Africa’s largest free trade area set to launch in December

1 December 2014

The largest free trade area in Africa, known as the Tripartite FTA (TFTA), which would span across the continent’s three main regional economic communities (RECs), is set to launch in mid-December at the Tripartite Summit of Heads of State and Government in Cairo, Egypt.

The announcement of the projected launch was made at the end of a two-day meeting of the Tripartite Sectoral Committee of Ministers in Bujumbura, Burundi on 25 October.

The TFTA, once enacted, would bring together the East African Community (EAC), the Southern African Development Community (SADC) and the Common Market for Eastern and Southern Africa (COMESA).

In other words, it would cover 26 countries ranging from Egypt to South Africa with a combined population of 625 million people and an aggregate GDP of US$1 trillion. These figures represent half of the African Union’s membership and 58 percent of the continent’s economic activity, according to COMESA.

The TFTA project, also known as the Grand FTA, was originally endorsed at the Tripartite Summit of Heads of State and Government in Johannesburg in June 2011. That endorsement came three years after another tripartite summit in Uganda, where the Heads of State and Government of the respective regional economic communities (RECs) agreed on a “programme of harmonisation of trading arrangements amongst the three regional economic communities.”

According to COMESA Secretary General Sindiso Ngwenya, who chairs the Tripartite Task Force, the decision to operationalise the free trade area by the end of this year takes “into account the fact that the majority of the Tripartite Member /Partner States have made ambitious tariff offers” in the ongoing negotiations.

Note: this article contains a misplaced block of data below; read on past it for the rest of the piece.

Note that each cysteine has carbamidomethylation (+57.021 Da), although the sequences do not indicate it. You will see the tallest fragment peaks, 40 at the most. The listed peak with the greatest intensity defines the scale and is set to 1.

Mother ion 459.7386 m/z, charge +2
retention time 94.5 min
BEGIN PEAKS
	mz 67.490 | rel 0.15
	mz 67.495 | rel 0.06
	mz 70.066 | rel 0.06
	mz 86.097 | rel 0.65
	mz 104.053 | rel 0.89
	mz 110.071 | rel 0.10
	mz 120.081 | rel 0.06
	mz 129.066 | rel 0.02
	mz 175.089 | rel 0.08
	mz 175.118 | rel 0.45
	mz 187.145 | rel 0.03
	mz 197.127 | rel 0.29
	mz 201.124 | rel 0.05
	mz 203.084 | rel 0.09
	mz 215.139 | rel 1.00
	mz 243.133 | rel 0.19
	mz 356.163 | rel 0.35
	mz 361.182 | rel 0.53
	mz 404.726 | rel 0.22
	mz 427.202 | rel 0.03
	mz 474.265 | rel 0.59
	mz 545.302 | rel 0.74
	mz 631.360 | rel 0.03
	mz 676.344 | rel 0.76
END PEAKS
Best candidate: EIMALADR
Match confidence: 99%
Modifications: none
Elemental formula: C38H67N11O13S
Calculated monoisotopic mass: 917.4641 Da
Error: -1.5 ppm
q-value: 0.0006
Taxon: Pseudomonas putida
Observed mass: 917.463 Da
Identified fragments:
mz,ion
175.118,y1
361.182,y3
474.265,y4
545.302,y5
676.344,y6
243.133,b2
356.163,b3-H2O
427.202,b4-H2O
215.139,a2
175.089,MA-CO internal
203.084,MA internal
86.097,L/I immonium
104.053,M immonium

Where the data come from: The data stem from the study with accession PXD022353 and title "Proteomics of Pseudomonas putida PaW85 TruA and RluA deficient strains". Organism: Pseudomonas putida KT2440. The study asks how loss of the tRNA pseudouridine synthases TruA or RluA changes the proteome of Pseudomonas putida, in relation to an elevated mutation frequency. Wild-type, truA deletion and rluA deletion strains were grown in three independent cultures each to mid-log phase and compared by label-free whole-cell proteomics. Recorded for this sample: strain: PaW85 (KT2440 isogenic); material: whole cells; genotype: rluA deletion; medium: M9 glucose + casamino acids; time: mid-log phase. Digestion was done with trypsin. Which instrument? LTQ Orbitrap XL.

Zimbabwean trade official Chiratidzo Iris Mabuwa, who chaired the Burundi ministerial meeting, urged delegations to now engage in “expedite[d] negotiations on trade-related areas, including trade in services, intellectual property and competition policy.” 

Sources close to the negotiations indicated that immediately after the launch, a post-signature implementation plan will be introduced including, among other elements, the finalisation of negotiations on outstanding areas of the TFTA Agreement (most likely, rules or origin, trade remedies and dispute settlement), the ratification of the Agreement by the member states and the commencement of the implementation.

Stepping stone for continental free trade

The proposed 26-country Tripartite FTA, together with other regional FTA processes, is meant to set the stage for a broader Continental FTA, or CFTA.

Upon their expected completion in 2014, these regional processes would be consolidated into the CFTA between 2015 and 2016, with the pan-African pact launching in 2017 and a continental customs union forming by 2019, according to a roadmap released by the African Union in 2011. 

The roadmap also encourages the regional blocs of the TFTA “to ensure that the member states currently outside the three RECs FTA join and become part of the Tripartite FTA.”